This is one of my all-time favourite books.  I’ve read it three times – no, actually four times now.  With the Starz series due out this spring/summer, I wanted to have the story fresh in my mind.

If you haven’t read Diana Gabaldon’s Outlander yet (It’s been out for 20 years, now), here’s what you’re missing.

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Claire Randall, fresh from World War II as a field nurse, is celebrating the war’s end on a second honeymoon in the Scottish Highlands with her husband Frank.  But in a strange turn of events, she finds herself transported back in time to the year 1743, where she is promptly accosted by her husband’s ancestor, the truly villainous Black Jack Randall, and rescued/kidnapped by a band of unruly clansmen.  They take her back to Castle Leoch, the seat of Clan MacKenzie, preventing her from returning to her own time.  There she gets to know her captors, brothers Colum and Dougall MacKenzie, their charming nephew Jamie, and a host of other characters while she sets up a modest medical practice.

Faced with the problem of what to do with this “Sassenach” or Outlander, Dougall forces Claire and Jamie to marry to save her from falling into Captain Randall’s hands, whereupon they fall in love.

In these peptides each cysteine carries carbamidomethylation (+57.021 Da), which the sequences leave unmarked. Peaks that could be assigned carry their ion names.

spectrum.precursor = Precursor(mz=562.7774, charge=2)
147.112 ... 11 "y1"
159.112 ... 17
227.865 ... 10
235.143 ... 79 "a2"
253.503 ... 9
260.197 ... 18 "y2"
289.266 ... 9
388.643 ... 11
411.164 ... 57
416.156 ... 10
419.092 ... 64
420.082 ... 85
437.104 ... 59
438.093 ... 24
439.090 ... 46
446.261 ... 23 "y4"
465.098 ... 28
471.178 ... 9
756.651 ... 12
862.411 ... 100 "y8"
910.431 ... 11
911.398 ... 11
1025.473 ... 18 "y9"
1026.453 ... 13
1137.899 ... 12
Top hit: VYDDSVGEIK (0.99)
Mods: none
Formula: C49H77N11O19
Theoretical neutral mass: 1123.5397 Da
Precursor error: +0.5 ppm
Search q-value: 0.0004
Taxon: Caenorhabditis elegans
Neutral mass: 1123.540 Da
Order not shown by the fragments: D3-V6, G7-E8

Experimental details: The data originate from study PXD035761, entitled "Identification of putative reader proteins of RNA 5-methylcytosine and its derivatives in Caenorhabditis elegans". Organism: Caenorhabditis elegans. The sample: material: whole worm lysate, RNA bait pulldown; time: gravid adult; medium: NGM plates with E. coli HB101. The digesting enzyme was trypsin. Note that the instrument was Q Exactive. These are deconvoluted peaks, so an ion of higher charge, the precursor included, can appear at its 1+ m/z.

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It all sounds – dare I say it – outlandish when you put it that way.

But Outlander is so much more than the sum of its parts.  Romance, history, action, medical drama, mystery, fantasy all blended together in a magical combination.

The characters are all wonderfully multi-dimensional.  Claire is a fascinating heroine: strong, feisty, smart, and sympathetic.  Told in first person, the book is her story.  Jamie is a perfect foil to Claire, and a very normal, albeit larger-than-life, male.  Their relationship, from its inception, is refreshingly realistic.  They fight, they make up, they laugh and cry.  And so does the reader.

Gabaldon’s chief strength is in her willingness to dive deep into the treasure trove of human feelings.  Even after four reads, she still has the power to pull me along with her characters into all their experiences.  As she herself said at a recent fan event: “This is how you actually show character: by putting people through a really hard time.  And I have no qualms about doing that.”  Outlander is proof.

Because of that, she doesn’t shy away from anything.  So be it 18th century warfare or the aspects of a marriage, there’s a lot in this book that might make it unpalatable for sensitive readers.

Other than that, it’s well worth a read and it just might end up on your favourite books list, too.

Here’s a trailer for the show, too, to give you a better idea.  🙂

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